Bowsprite: A New York Harbor Sketchbook

lightship ambrose

Posted in Uncategorized by bowsprite on 2012/07/01

Lightship Ambrose LV 87 / WAL 512
Built: 1907 by New York Shipbuilding Co., Camden, NJ
Length: 136ft. (41.5m)
Beam: 29ft. (8.8m)
Draft: 13ft. (3.9m)
Original Illumination Apparatus: three oil lens lanterns
Propulsion: Steam

This lightship was stationed in the Ambrose Channel since 1906, guiding vessel traffic through the main shipping channel just below the Verazzano Narrows bridge, into New York and New Jersey Harbor until 1967. She was given to South Street Seaport Museum by the U.S. Coast Guard in 1968. A light tower replaced it, was hit by ships a few times too many, and, now, the channel is marked by lighted buoys.

Now at the new! improved! South Street Seaport Museum under the fertile wing—nurturing wing?— of the City of the Museum of New York  this lightship was painted in March, and is now being restored and is open for visiting at Pier 16.

The wings of the seaport museum are alive: a new exhibit is up, nautical pieces from another museum I love, the American Folk Art Museum.

And true to the harbor’s spirit, the active gem of the museum, Pioneer, is sailing. Go onboard to sail in the harbor or go and volunteer and learn how to handle lines and many other things that may always serve you well…!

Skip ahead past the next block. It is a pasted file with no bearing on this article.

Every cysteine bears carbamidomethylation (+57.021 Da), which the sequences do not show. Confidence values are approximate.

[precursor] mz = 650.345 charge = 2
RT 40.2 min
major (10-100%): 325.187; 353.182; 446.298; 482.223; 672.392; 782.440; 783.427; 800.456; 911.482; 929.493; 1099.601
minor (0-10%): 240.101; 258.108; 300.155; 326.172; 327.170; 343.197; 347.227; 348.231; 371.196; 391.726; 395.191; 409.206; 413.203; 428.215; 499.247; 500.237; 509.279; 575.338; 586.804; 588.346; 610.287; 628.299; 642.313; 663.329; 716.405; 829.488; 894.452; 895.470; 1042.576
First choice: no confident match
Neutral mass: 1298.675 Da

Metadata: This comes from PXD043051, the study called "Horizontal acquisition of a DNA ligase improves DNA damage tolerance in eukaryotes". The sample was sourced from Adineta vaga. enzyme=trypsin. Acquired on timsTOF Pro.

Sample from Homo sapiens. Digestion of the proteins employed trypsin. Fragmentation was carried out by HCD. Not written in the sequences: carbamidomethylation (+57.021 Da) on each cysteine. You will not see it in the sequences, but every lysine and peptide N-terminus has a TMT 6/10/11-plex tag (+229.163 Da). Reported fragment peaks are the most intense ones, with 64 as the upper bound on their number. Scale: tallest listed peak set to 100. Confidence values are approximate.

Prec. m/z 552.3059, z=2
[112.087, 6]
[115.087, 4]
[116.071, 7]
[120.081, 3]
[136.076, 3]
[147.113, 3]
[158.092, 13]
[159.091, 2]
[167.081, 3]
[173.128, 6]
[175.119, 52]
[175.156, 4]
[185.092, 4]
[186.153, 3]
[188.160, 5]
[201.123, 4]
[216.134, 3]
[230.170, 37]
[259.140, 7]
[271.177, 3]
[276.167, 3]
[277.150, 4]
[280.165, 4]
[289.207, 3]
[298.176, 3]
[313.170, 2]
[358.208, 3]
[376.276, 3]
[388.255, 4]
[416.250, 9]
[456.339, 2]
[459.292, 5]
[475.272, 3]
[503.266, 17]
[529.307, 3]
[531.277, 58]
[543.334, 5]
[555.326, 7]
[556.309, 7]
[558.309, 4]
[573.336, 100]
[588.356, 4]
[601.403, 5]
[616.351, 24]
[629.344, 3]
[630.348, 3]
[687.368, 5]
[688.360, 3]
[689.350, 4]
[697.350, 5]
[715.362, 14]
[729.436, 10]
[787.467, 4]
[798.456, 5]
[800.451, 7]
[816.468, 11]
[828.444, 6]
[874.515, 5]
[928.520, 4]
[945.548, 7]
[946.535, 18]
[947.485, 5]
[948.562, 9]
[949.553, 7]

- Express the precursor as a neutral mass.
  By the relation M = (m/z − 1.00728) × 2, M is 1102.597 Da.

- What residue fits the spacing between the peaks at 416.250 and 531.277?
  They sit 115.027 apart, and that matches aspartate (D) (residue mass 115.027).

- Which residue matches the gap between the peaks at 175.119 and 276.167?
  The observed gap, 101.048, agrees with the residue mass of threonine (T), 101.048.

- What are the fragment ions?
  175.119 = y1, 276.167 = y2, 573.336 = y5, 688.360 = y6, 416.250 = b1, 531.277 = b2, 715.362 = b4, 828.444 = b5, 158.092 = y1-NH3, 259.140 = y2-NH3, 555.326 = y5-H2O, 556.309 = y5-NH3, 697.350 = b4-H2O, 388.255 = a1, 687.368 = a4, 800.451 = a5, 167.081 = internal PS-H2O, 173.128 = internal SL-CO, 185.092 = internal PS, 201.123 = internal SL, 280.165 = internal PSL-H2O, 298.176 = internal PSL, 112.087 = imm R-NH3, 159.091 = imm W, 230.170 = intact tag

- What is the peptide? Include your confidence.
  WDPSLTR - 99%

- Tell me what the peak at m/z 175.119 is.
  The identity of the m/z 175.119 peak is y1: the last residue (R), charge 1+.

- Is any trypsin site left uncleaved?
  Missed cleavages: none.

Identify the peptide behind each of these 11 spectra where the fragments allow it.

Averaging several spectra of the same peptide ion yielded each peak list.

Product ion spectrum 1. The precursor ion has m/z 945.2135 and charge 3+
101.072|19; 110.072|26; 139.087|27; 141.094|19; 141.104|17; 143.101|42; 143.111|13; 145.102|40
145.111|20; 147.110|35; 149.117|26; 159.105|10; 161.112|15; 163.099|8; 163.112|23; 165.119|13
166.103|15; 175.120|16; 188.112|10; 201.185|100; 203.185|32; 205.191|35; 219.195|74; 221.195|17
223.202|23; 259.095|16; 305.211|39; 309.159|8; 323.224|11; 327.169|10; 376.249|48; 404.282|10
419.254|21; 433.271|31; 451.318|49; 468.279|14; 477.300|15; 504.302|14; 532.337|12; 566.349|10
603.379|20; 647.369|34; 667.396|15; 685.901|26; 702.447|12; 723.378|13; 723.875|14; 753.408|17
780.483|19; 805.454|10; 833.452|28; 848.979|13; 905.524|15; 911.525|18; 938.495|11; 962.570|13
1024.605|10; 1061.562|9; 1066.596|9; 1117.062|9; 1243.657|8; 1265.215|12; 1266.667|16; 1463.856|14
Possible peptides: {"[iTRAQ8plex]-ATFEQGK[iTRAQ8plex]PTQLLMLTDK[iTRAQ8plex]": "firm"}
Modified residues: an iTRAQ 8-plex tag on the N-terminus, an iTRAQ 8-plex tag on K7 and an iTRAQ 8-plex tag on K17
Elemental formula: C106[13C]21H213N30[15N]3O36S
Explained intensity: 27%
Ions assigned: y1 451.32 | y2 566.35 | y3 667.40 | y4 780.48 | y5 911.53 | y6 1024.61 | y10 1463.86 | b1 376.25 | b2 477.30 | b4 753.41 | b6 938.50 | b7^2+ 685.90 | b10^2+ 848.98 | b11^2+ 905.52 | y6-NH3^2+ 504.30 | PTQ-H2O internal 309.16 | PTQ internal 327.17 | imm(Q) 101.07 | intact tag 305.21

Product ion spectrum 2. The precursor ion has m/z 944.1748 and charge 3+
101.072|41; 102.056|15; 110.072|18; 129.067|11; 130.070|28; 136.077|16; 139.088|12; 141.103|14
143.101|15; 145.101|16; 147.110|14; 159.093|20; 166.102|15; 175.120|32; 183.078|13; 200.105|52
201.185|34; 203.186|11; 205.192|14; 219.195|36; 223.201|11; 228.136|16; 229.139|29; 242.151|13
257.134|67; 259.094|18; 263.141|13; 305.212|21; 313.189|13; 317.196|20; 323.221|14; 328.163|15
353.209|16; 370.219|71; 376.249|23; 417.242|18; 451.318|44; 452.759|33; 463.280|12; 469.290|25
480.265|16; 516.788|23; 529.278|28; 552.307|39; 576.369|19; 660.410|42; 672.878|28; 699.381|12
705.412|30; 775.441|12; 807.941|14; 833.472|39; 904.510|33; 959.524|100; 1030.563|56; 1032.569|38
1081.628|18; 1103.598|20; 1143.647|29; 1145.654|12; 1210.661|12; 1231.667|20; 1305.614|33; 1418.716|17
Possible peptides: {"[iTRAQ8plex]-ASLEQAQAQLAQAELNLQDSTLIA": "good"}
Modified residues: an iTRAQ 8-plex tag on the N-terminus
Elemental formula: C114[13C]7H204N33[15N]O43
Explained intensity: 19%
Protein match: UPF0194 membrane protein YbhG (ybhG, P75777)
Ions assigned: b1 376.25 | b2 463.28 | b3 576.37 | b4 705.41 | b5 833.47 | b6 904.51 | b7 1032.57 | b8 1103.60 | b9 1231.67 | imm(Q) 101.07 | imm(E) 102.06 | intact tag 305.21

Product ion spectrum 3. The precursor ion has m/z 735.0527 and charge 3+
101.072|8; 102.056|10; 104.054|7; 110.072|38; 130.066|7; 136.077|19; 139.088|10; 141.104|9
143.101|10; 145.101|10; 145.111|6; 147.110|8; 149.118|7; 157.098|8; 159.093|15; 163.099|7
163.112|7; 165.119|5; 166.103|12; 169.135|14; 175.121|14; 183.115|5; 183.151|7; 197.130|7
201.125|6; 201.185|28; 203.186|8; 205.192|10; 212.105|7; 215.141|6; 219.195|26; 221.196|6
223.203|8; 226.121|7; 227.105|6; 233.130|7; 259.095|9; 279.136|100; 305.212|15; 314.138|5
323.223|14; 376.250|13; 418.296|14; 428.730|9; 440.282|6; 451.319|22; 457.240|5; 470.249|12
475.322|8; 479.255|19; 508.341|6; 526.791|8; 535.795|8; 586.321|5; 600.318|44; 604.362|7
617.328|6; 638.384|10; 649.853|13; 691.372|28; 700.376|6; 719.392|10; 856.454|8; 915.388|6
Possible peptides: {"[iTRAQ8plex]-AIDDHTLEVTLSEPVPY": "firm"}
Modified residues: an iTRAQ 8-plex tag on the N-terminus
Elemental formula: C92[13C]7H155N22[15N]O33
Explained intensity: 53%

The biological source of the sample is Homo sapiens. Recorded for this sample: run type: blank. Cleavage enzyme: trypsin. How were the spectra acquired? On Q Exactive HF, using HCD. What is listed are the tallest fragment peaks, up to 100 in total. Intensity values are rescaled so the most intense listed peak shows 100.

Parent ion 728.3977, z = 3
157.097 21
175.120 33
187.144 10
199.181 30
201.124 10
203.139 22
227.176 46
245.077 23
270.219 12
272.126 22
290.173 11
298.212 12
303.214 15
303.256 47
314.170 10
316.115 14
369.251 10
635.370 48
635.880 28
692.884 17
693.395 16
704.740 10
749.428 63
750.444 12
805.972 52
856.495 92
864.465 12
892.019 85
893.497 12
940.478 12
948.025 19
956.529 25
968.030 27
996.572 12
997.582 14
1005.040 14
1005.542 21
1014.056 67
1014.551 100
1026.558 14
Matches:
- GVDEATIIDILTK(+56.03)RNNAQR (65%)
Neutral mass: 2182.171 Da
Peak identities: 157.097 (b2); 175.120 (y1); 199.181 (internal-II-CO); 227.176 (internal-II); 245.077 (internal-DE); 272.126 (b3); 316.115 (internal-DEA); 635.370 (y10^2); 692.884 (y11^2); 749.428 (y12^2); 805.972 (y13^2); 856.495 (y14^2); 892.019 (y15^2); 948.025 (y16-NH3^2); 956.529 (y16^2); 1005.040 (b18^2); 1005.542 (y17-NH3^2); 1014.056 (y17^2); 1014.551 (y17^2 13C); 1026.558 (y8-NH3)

balls

Posted in Uncategorized by bowsprite on 2012/02/04

Tips from Capt JJ: “One black ball means he’s anchored. After that, the more balls you see, the more f*k’d  he is.”

one black ball:
“Anchored.”

two black balls:
“Not under command. Underway, but no way on. Adrift.”
Unable to follow any rules.

three black balls:
“Aground. Displayed aloft.”

 two black balls, two diamonds:
“Vessel engaged in underwater work. Pass on diamond side; avoid ball side.”

Another beauty tip from Capt JJ: “You know how I remember it? girls love diamonds, so go for the diamonds. Or, you have to have balls to pass on the side with the balls. But the girls and diamonds one is easier, for me.”

ball diamond ball:
“Restricted in ability to maneuver. Working vessel.”

And, Capt JJ had to go there—“This is no good, either:”

— thanks, Capt JJ. I think.

If hungry for more, the COLREGS International Regulations for Preventing Collisions at Sea, published by the IMO, spells out in exhaustive detail the rules for lights, shapes (dayshapes like these), and sound signals.

Note:  *No vessel ever has absolute ‘right of way’ over other vessels.*  You can be the ‘give way’ (burdened) or the ‘stand on’ (privileged) vessel.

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